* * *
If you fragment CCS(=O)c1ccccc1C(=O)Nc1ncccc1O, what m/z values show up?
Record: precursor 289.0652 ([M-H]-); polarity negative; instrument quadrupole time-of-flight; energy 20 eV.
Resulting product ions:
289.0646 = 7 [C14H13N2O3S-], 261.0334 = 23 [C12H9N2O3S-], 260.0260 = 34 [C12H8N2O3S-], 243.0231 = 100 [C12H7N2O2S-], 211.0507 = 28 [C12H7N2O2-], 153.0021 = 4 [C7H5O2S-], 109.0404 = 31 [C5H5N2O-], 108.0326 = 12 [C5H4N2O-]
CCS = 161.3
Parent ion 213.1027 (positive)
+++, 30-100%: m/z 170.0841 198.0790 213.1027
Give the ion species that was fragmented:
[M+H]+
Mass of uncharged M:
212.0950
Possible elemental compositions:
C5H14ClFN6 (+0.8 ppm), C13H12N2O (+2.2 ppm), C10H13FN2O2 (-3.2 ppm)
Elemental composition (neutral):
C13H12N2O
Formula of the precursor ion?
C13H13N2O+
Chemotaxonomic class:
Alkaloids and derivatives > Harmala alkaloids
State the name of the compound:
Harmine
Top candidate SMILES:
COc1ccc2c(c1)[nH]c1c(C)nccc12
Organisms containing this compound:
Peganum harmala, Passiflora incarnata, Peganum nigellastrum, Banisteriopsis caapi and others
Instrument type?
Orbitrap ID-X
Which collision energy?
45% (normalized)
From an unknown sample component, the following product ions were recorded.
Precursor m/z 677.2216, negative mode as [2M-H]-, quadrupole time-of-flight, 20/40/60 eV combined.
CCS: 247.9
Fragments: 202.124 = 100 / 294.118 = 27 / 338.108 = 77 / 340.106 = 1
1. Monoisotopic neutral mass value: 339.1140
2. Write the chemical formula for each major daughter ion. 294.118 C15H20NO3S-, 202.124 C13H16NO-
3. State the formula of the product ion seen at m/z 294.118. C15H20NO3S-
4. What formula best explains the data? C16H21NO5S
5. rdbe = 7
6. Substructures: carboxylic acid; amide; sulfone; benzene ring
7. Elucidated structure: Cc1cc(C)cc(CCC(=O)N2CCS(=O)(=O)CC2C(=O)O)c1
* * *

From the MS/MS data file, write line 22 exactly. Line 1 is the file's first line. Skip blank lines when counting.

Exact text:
Top candidate SMILES: